6. In a direct voltage measuring apparatus the combination of a linear integrator having a sweep characteristic of given algebraic sign of rate of voltage change as a function of time, a comparator responsive to the algebraic sum of a plurality of voltages impressed thereon to generate an output pulse whenever the said algebraic sum passes through a predetermined particular value, means producing an auxiliary pulse at a predetermined time interval after the occurrence of a comparator output pulse, a logical and gate circuit having two input terminals, means producing a potential indicative of the polarity of the voltage to be measured, circuit means supplying said polarity indicative potential to one input terminal of said gate circuit, circuit means supplying said auxiliary pulse to the other input terminal of said gate circuit, said gate circuit being operative only upon coincidence of the auxiliary pulse and a potential indicative of one particular polarity of the voltage to be measured as distinguished from the opposite polarity, and means actuated by operation of said circuit to restore the apparatus to a starting condition, whereby a voltage measurement is interrupted if the system is not prepared for the particular signal voltage to be measured that is impressed thereon.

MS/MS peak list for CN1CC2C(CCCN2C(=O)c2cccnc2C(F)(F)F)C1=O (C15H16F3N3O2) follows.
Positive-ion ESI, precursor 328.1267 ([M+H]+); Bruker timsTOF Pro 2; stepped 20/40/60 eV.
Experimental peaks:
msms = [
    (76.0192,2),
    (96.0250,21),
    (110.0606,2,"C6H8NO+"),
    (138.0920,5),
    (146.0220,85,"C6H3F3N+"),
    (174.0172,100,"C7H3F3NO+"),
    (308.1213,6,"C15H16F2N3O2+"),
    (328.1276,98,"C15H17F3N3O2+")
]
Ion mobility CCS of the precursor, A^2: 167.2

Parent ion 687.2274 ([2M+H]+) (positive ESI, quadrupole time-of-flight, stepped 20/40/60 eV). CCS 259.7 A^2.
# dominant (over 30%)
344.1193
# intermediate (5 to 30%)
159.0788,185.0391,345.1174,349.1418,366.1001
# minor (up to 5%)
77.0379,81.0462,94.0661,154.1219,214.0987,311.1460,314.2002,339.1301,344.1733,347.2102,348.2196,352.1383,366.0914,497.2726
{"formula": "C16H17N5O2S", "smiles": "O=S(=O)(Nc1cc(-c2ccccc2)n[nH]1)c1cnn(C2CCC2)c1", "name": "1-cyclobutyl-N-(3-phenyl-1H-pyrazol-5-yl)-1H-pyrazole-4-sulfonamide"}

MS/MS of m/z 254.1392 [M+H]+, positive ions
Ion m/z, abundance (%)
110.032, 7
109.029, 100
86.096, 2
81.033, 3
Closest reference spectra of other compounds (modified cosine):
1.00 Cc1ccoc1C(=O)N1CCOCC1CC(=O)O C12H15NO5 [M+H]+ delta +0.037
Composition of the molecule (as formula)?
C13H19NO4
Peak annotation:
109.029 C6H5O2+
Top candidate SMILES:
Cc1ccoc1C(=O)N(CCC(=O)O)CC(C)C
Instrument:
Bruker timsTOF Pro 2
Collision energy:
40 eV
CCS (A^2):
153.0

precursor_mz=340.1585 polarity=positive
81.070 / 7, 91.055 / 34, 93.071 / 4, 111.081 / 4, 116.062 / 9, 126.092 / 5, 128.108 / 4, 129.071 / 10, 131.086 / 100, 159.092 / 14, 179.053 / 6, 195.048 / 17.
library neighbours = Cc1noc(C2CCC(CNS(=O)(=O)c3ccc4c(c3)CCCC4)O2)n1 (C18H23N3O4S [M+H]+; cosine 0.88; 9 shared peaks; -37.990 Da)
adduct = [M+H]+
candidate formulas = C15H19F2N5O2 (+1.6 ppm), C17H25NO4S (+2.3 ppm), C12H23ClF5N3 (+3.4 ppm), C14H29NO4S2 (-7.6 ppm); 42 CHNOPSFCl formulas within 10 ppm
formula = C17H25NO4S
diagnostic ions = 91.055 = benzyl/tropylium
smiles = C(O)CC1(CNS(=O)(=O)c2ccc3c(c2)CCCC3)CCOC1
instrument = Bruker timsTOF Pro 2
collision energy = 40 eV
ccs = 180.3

7. In a direct voltage measuring apparatus, the combination of a linear integrator having a sweep characteristic of given algebraic sign of rate of voltage change as a function of time, a comparator responsive to the algebraic sum of a plurality of voltages impressed thereon to generate an output pulse whenever the said algebraic sum passes through a predetermined particular value, means to impress the output of the integrator upon said comparator together with a voltage to be measured, a source of clock pulses, means for counting said clock pulses, said counting means being controlled by a comparator output pulse to start a count, means to cancel a predetermined initial number of counts, said last mentioned means comprising a logical and gate circuit having two input terminals, said gate circuit being operative only upon coincidence of potentials of like polarity upon its respective input terminals to transmit a counting pulse, an auxiliary switch actuated by said comparator output pulse to impress a voltage of given polarity upon one input terminal of said gate circuit, means to impress upon the other input terminal of the gate circuit a counting pulse of opposite polarity to the voltage impressed by the said auxiliary switch at the end of said predetermined initial number of counts, and delayed action means applying said counting pulse additionally to said auxiliary switch to cause the latter to reverse the polarity of the voltage impressed thereby upon the said gate circuit, whereby subsequent counting pulses may be transmitted through said gate circuit.